You don’t have to look very far to see how limiting beliefs can hold you back from living the life of your dreams.
Are you feeling stuck? Are you clear about your goals and dreams, but find you’re not making any real progress? Chances are there’s at least one limiting belief lurking in the background, informing your choices and convincing you that you’re not good enough.
The mistaken beliefs about our worth, capability and value cause us to think small. We live in terror of being found out. We wonder if there really is a place for us in a world that feels unsafe, unpredictable and cold.
So we set up a cycle. We avoid the feelings of fear and inadequacy by hiding who we really are and not stepping forward into what we really want. The risk just feels too high – it doesn’t even feel possible. The results we get then reinforce the limiting belief that we’re not capable of more or better.
You may be wondering, “How can I spot these self-limiting beliefs?”
Pay Attention to the Language You Use.
- “I’m not good with money.”
- “I can’t attract my ideal partner.”
- “My failures are a sign that I’ll never make it.”
These statements are windows into your deepest beliefs about yourself. Repeating them is like digging a groove deeper and deeper into your brain, undermining your efforts for positive change.
Whether you spot the language or not, there may be a lot more going on underneath the surface. Limiting beliefs are actually known as ‘iceberg beliefs’ because we’re usually not aware of them. They tend to float just beneath the surface of our consciousness. But we can see their traces in the choices we make.
Do you relate to these?
- You announce to yourself and your family that you’ll start exercising regularly. You even do it for a few days. But then next thing you know, you’re surfing the web or watching TV instead.
- You have a great idea to start a business and have every intention of getting it off the ground, but instead find yourself taking the safety of a salaried job.
- You promised yourself a proper vacation, but instead find a reason to spend your time off at home.
- You want to be more sociable, but instead come up with an excuse to say ‘no’ to dinner invitations on a regular basis.
When what you say and what you do are two different things, a limiting belief is definitely influencing your decision. When you notice this happening, you might be asking, “Am I sabotaging myself?” But this implies an intent to undermine yourself. In fact, the reality is much more positive than that.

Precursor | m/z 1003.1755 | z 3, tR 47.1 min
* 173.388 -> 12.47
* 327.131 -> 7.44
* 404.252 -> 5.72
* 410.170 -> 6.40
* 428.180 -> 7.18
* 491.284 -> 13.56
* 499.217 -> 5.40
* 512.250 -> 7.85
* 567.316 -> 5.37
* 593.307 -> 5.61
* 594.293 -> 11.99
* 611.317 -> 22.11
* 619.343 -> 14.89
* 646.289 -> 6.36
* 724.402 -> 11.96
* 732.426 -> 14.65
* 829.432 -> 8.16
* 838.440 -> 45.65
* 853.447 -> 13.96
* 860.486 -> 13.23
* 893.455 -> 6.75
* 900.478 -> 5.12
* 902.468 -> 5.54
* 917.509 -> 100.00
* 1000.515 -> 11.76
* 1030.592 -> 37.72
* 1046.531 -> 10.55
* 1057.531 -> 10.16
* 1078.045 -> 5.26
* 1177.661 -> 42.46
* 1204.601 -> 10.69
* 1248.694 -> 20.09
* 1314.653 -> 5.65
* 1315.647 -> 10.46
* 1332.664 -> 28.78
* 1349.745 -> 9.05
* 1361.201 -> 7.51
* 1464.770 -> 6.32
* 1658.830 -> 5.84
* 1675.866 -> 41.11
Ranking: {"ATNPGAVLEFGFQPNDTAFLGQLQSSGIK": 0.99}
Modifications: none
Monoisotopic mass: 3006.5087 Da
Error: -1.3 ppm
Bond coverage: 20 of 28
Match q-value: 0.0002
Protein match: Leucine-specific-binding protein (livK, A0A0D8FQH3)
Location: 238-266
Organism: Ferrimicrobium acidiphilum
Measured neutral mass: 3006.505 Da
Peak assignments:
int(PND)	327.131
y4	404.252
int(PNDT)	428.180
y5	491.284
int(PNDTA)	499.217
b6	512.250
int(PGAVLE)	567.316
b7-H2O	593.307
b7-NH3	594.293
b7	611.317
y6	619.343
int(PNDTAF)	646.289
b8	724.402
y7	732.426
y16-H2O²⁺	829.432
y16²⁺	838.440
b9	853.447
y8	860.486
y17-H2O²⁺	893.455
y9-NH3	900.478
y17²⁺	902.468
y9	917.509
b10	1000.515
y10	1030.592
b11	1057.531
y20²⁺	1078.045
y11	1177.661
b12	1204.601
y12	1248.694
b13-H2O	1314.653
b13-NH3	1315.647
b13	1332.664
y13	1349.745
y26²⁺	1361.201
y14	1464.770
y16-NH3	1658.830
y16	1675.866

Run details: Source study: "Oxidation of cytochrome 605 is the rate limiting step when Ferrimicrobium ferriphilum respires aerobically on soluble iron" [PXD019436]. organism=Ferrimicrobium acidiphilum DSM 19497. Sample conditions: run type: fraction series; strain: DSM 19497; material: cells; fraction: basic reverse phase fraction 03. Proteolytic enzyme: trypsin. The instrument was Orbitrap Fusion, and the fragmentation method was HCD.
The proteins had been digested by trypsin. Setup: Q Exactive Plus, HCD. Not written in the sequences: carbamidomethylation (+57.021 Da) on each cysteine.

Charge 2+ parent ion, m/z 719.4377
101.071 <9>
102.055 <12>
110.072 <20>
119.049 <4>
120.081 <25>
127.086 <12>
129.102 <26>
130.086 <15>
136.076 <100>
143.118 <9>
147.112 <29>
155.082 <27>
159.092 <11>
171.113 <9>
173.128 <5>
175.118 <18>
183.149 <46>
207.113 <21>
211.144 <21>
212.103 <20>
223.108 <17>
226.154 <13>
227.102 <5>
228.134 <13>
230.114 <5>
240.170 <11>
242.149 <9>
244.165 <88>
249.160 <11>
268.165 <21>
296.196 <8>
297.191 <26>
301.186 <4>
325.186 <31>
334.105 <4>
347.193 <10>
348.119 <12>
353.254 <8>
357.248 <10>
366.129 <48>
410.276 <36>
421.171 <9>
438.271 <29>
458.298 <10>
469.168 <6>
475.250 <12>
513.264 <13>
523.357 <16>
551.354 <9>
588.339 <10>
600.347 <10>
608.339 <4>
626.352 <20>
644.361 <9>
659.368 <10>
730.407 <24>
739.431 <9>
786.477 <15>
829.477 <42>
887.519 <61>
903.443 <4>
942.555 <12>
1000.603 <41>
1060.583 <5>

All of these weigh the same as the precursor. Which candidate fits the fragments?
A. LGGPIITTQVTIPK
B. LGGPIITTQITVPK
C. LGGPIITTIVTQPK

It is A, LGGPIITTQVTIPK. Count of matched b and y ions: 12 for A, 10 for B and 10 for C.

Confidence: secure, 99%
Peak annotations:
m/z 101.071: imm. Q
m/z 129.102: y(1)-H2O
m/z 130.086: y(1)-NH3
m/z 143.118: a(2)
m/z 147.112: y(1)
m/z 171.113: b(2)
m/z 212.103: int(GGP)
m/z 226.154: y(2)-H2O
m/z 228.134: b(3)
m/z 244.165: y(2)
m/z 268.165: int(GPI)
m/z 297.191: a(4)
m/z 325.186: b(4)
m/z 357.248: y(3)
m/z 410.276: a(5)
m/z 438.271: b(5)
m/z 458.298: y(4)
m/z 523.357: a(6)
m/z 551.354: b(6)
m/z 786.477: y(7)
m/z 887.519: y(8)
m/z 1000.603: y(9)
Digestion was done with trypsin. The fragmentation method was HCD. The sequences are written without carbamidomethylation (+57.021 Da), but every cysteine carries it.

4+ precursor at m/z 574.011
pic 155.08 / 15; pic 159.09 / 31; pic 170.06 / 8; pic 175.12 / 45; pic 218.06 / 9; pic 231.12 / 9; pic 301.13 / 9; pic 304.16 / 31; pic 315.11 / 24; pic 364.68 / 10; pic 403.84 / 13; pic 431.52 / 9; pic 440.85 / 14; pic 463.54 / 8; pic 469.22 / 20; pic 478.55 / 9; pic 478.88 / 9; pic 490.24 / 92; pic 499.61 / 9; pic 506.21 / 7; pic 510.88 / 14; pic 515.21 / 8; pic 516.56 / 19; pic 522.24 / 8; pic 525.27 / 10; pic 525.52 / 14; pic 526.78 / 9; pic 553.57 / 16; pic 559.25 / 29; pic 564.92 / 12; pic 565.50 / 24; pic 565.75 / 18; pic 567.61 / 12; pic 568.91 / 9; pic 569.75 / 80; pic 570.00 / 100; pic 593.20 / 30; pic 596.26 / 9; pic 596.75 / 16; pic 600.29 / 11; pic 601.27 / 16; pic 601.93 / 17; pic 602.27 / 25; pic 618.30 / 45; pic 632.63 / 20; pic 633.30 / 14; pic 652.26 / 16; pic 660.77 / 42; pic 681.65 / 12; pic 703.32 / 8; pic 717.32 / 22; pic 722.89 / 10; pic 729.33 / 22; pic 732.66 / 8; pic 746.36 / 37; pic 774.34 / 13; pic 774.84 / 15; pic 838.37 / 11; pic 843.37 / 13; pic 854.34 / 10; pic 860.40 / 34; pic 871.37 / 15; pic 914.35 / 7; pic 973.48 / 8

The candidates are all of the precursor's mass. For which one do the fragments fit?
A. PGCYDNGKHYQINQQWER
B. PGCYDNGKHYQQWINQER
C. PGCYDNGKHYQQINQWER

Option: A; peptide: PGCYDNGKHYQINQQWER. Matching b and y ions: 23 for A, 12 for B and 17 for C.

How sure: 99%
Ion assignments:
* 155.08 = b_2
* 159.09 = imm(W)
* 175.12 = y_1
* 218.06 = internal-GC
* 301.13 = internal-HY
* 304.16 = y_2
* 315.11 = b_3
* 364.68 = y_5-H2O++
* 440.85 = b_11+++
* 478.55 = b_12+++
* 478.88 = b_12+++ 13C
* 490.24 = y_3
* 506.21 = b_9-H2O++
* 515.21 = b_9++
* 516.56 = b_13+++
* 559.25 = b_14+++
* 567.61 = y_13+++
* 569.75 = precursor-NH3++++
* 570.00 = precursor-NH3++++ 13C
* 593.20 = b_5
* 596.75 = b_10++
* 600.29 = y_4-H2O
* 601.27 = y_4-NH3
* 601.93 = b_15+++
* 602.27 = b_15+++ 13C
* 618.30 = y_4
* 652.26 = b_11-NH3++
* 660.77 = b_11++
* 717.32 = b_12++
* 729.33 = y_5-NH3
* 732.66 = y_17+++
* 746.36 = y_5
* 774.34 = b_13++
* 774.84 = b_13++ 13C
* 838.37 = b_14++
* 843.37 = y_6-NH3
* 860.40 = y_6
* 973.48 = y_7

Limiting Beliefs Have Good Intentions
Assumptions about ourselves and our world have a purpose: they are meant to protect us from some perceived danger.
Harvard Graduate School of Education professors Robert Kegan and Lisa Laskow Lahey studied how limiting beliefs actually work and why we have them. They found that most people live with fear every day of their lives. Their research revealed that our way of coping with fear results in an “immunity to change”. Humans get into a cycle of wanting to change some aspect of their lives but find they do the exact opposite as if they were immune to adaptive change.
Here’s how it works: we have well-developed internal systems for managing the anxiety of everyday life. These defense mechanisms help us resist what feels threatening. They contribute to thoughts like, “I will be alone if I divorce.” Or, “I won’t get another job if I lose this one.” And while they do appear to keep us safe in the short term, they also make us believe things that may not be true. These false beliefs convince us that “many things are impossible for us to do” when, in fact, “they are completely possible for us to do!”
When we make choices – even passive ones – based on these misperceptions, we set ourselves up for unintended long-term consequences.
When Limiting Beliefs go Unchallenged
Left unchallenged, limiting beliefs can lead to poor outcomes in all areas of our lives: work, relationships, finances and health. At a minimum, they lead to procrastination, lack of motivation and lowered self-confidence.
- We put off starting our taxes because we’re convinced the process will make us miserable.
- We decide not to go to university or pursue a higher degree because we believe we’re not smart enough.
- We decide not to take a trip because we believe a vacation is an unnecessary expense.
In this way, these beliefs become self-fulfilling prophecies. We stop creating opportunities for good things to happen.
It’s like hiking in a beautiful setting, but being weighed down by heavy rocks in your backpack. It takes a lot of energy to lug that dead weight around, no matter how inspired you are by the spectacular scenery. Although carrying this extra weight is literally dragging you down, you can’t see that lightness and sure-footedness would actually be yours if only you took the damn rocks out! Instead, you choose to leave them there. It may not occur to you to take them out. You may even be thinking, “This is the only way to do it. I have to suffer to make it happen.” This assumption about what makes this climb a ‘climb’ makes it so unappealing that you decide not to go for it at all.
Signs of Limiting Beliefs
- Make excuses – “This happened because….”
- Complain – “This wouldn’t have happened if….”
- Engage in negative thinking – “This never works out for me.”
- Say limiting things about yourself – “I’m not smart enough to take this course.”
- Blame others – “I can’t get ahead because of his issues.”
- Resist things that logically make sense for you – “I know I should cut out sugar because of my diabetes, but it tastes so good.”
- Procrastinate – “I can start it later. I can’t cope with it now.”
- Need to do everything perfectly – “If I have to, I’ll stay up all night to get this right.”
- Experience anxiety – “I feel nervous that things won’t work out.”
7 Steps to Liberate Yourself from Limiting Beliefs
I invite you to consider these steps as a starting point in your personal journey. Remember, there is no one right way for everyone.
1. Identify Your Belief System
- a) Inquire of yourself, gently:
- What am I saying or doing that’s getting in my way?
- What am I resisting in this situation?
- What am I believing that this feels so hard?
- What can I do to amp up my excitement about this choice?
- What needs to be resolved for me to set the bar higher for myself?
- What am I ready to take full responsibility for?